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I have immense respect for the few African men who remain loyal to their wives when faced with infertility

By Nina Steele 

Childless African couplesRecently, I was invited by BBC Africa to take part in a series of discussions they were having on the stigma attached to being a childless woman in Africa. Predictably, the views from the majority of people who took part were very strong, particularly on social media. One woman commented: “It is better to be in hell fire than to be in Africa without a child”. Another contributor wrote: “in Africa having a child is an achievement and more important than academic achievements”. A few months earlier, in response to an article I had written on the issue, another woman commented that because she was unable to conceive, rumours were flying around that she was actually a man pretending to be a woman. It is often the in-laws who spread such rumours. That gives you an idea of the kind of stigma childless women often face in Africa. To call it extreme just about sums it up.

Usually, after a couple gets married, the pressure to conceive begins and after a few years it becomes unbearable. Most of the pressure usually comes from the man’s family. If the wife is lucky enough to be loved by her mother in law as if she were her own daughter, then the marriage has a chance of surviving. Unfortunately, these instances are rare and often the mother in law is the one putting the most pressure and encouraging her son to marry a second wife or divorce is wife all together.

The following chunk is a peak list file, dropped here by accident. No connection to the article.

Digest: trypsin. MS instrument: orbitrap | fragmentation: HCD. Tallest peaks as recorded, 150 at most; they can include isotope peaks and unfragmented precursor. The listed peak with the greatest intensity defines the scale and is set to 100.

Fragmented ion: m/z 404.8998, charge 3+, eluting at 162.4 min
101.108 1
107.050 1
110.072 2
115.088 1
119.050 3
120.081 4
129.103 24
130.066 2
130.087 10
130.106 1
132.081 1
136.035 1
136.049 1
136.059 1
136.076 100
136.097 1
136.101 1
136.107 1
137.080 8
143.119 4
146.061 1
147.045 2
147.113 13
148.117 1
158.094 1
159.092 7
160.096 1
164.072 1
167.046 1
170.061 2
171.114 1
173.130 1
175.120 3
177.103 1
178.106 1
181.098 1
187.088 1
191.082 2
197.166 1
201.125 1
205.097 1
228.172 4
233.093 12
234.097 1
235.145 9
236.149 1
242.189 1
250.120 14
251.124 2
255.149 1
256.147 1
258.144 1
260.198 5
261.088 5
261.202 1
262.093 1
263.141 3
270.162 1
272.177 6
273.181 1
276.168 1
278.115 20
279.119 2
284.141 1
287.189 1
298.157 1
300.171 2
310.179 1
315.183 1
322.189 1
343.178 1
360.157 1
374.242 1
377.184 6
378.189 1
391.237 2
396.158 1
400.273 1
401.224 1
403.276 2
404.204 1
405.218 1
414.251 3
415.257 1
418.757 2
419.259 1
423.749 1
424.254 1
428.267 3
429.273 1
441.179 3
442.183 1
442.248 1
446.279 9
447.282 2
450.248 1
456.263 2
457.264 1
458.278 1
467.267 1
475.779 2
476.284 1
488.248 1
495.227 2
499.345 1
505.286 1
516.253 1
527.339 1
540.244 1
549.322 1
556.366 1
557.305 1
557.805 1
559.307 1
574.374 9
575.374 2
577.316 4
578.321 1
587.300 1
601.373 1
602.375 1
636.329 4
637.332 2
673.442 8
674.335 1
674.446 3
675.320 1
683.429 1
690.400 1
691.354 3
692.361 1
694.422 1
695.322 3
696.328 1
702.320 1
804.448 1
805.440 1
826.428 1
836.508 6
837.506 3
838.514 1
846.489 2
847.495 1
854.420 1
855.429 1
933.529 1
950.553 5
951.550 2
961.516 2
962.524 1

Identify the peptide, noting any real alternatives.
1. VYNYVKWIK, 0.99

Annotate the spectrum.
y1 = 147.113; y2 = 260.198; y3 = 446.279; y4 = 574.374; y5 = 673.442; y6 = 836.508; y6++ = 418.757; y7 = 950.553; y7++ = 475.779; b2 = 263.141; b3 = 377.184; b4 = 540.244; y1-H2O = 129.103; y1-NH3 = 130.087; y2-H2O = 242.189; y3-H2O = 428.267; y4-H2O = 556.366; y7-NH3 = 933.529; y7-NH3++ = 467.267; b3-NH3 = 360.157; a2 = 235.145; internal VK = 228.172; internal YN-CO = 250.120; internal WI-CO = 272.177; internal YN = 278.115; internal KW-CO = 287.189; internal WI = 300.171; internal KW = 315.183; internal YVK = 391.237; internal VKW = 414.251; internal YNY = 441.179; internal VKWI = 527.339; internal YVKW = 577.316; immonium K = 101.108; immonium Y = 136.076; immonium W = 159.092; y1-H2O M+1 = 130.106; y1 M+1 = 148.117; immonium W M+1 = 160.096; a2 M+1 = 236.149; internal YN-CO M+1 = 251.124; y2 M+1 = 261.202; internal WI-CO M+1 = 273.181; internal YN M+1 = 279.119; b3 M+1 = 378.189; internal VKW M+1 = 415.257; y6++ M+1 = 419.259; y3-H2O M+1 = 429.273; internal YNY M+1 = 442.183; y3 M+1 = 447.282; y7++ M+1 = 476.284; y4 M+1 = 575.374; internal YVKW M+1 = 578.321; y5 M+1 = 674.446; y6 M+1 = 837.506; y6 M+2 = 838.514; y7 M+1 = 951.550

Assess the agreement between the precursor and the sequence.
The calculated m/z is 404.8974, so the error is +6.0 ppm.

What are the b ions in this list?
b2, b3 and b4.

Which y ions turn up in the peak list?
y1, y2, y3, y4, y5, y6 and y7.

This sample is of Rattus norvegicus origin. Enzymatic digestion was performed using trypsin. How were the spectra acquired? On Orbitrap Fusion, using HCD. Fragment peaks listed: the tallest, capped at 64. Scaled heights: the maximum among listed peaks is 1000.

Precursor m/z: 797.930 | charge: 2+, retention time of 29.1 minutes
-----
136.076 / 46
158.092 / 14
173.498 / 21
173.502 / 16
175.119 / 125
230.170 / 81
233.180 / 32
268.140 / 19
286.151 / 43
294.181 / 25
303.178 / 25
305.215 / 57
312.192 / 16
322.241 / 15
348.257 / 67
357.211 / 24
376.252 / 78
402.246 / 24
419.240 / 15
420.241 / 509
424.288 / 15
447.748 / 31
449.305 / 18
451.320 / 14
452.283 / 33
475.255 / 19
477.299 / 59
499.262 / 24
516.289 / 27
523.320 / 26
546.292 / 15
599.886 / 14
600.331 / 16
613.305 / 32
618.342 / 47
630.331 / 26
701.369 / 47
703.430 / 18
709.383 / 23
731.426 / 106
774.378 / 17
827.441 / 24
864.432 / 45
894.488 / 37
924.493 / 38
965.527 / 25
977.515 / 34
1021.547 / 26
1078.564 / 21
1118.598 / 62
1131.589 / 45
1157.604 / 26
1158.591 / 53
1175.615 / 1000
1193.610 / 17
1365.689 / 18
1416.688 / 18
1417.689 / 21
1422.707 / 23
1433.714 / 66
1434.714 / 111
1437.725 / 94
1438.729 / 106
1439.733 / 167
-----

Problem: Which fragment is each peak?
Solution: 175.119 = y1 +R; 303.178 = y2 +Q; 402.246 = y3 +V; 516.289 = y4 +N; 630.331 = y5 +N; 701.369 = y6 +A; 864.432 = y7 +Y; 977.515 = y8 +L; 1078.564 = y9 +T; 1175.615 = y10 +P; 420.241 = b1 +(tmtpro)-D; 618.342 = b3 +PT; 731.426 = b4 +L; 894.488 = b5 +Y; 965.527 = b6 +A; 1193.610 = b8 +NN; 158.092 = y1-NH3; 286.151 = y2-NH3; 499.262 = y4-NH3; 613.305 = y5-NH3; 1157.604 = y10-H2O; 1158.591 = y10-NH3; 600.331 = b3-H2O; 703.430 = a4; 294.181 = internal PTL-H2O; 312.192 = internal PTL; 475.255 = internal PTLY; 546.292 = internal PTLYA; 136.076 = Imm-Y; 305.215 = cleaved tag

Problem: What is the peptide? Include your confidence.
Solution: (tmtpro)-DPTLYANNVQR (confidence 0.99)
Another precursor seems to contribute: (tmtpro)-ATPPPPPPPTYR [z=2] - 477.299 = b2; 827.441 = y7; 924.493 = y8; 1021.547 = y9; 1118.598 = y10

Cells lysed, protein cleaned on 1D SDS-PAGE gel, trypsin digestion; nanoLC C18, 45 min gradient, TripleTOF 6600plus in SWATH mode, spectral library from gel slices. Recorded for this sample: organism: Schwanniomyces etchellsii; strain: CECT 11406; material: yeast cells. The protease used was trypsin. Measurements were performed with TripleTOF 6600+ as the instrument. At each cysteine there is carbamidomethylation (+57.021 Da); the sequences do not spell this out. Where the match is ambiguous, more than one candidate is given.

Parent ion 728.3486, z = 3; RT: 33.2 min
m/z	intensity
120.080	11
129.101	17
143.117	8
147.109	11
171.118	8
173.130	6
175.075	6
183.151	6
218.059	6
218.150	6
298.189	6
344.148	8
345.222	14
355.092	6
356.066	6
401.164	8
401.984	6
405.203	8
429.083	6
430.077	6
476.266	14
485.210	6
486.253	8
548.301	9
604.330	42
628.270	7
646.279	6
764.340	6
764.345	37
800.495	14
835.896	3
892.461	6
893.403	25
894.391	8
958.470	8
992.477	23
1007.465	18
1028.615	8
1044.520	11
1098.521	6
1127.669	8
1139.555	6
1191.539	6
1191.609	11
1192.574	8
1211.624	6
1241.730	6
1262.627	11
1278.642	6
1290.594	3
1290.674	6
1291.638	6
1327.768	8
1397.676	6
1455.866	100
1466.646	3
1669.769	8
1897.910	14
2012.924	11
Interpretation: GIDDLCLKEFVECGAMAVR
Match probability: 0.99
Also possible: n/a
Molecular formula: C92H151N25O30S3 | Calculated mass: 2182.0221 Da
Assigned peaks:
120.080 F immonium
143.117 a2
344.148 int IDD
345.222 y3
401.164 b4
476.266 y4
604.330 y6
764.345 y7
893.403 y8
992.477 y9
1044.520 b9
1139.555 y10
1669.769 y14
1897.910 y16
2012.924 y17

Which is why, I have immense respect for any man who chooses to take the high road and stand by his wife, regardless of the pressure put on him. Unfortunately, these men are rare.

The BBC interviewed such a couple for the series and it is heart-warming to hear their story. Even though they ended up having two children after 20 years of marriage, the fact that their marriage remained strong throughout, should serve as an example to men across the continent.

The couple who are from Uganda, got married in 1992 and as usual, they assumed that children would follow soon after. As it turned out, they had difficulty conceiving and ended up pursuing the usual fertility treatment routes. Predictably, the man was put under pressure to seek alternative ways to have children, but he chose to stand by his wife. Eventually, they decided to accept their fate and live happily as a childless couple. They started saving so they could start travelling and see more of the world. South Africa was going to be their first stop. However, as fate would have it, that year was when the wife became pregnant. As mentioned previously, by then, they had been married for 20 years.

When asked what advice they would give other African couples who are unable to conceive, the wife replied that ‘If God has given you a spouse but no children, he has his reasons for doing so. Love that spouse with everything you’ve got’. I thought that was an amazing thing to say and so true.

As I keep reminding those people in Africa who because of their religious beliefs, wrongly assume that not having children is some kind of punishment from God, no it’s not. Because blessings come in many shapes and forms. Having a loving and caring spouse should never be taken for granted. So many marriages with children fail or are deeply unhappy. Having children is not the panacea that so many people think it is. In fact the strain of raising children is often what causes marriages to fail.

If you are married to a good woman, cherish her and be grateful for having her in your life, regardless of whether you have children or not.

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